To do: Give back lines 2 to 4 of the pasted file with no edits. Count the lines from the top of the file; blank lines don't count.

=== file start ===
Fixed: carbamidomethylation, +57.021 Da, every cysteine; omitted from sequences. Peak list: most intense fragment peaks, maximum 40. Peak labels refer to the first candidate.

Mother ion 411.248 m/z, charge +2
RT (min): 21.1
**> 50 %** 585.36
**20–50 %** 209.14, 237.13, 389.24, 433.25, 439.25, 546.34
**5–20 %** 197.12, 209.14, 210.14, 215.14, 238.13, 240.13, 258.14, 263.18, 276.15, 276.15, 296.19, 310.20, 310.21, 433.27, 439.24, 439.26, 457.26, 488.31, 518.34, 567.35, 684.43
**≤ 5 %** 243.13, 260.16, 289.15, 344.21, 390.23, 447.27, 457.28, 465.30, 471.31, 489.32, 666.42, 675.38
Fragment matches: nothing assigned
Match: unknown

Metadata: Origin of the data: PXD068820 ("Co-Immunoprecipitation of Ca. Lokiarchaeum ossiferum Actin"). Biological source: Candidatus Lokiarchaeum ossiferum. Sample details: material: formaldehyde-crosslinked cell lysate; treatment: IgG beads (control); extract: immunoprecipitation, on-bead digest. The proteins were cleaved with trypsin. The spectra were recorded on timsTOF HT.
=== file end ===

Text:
Mother ion 411.248 m/z, charge +2
RT (min): 21.1
**> 50 %** 585.36